Towards a new Iraq

Al-Baider believes that “Iraq today is unable to adopt bold decisions in the field of imposing a new reality on regional positions related to its interests, so how about those international ones,” stressing that “the Iraqi arena today represents an arena for settling international and regional scores amid the absence of a role that favors the interest of the state over calculating the interests of those countries.”

He points to “the absence of statesmen within the political system and the presence of representatives of narrow factional components that do not build states as much as they seek to obtain private gains.”

For his part, political researcher Nabil Jabbar Al-Tamimi acknowledged that “the current government, led by the Shiite framework, learned from the lesson of political closure on regional countries and benefited from the experience of the previous government (Al-Kazemi’s government) in its dealings with Iraq’s foreign policy, which was its most prominent feature and most successful policy after decades of political closure.” Or the limited dealings with the regional environment, especially the Arab environment of Iraq, which was dealt with with excessive sensitivity.

Al-Tamimi added, “This matter was practically reflected in the steps of the current government, as Al-Sudani’s visit to Jordan was the first stop in his regional visits since he took over the government weeks ago, followed by upcoming visits to Kuwait, Egypt, and then France, and these visits undoubtedly complement Al-Kazemi’s visits to those countries. In the coming months, we may look forward to other tours of government officials to countries in the Persian Gulf such as Saudi Arabia, the Emirates and Qatar, and countries in Europe and perhaps the United States.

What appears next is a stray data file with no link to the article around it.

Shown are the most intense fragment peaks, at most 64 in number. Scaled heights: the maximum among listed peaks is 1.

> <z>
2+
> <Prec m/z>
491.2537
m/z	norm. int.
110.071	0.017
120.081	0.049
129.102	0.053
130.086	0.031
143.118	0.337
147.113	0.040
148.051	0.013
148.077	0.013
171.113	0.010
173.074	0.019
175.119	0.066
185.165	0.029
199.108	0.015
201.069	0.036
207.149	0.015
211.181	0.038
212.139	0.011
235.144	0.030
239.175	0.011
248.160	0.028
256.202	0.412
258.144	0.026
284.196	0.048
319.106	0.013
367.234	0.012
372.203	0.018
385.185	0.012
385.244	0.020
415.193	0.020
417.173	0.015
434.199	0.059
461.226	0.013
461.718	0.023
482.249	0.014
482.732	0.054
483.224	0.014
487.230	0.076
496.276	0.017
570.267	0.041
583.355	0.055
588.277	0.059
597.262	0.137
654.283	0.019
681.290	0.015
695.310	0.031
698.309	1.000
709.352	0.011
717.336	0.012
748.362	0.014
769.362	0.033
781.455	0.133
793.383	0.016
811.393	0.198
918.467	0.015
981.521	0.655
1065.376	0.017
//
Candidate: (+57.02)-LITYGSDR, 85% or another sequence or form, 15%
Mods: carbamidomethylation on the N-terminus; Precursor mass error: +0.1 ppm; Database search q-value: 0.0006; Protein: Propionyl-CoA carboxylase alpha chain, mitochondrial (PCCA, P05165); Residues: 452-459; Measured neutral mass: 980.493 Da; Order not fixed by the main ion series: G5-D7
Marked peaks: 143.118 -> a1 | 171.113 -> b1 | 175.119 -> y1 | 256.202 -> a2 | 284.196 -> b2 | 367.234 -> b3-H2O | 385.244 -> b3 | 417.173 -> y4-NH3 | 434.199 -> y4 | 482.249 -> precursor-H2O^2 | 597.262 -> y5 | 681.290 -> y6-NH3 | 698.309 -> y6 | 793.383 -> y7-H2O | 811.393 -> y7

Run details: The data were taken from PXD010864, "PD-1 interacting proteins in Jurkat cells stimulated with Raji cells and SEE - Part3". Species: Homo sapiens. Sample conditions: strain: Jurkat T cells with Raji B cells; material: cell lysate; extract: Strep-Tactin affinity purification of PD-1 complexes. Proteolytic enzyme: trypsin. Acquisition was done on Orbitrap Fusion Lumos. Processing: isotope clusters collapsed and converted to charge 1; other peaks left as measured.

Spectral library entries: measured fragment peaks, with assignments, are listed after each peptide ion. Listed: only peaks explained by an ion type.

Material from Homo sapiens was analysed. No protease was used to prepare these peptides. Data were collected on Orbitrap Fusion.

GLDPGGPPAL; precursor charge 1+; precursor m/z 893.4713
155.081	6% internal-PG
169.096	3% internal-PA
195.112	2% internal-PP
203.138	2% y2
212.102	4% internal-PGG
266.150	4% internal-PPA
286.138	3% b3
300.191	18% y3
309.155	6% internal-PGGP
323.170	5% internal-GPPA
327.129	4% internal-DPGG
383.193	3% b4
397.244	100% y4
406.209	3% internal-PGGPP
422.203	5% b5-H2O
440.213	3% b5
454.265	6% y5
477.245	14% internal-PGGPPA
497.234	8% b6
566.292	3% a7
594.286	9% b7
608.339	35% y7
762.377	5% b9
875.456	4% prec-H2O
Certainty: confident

Al-Tamimi said, “The government is trying, through these upcoming visits, to deliver a set of messages to regional and international countries that it is still active and representative of political blocs and parties, after the recent period was marred by a lot of media distortion and distortion of several parties in Iraq, and many questioned their permanence in power, as it may aim The visits are to review the files that were signed by the previous government, make amendments to them, and make a set of corrections that the current government deems necessary.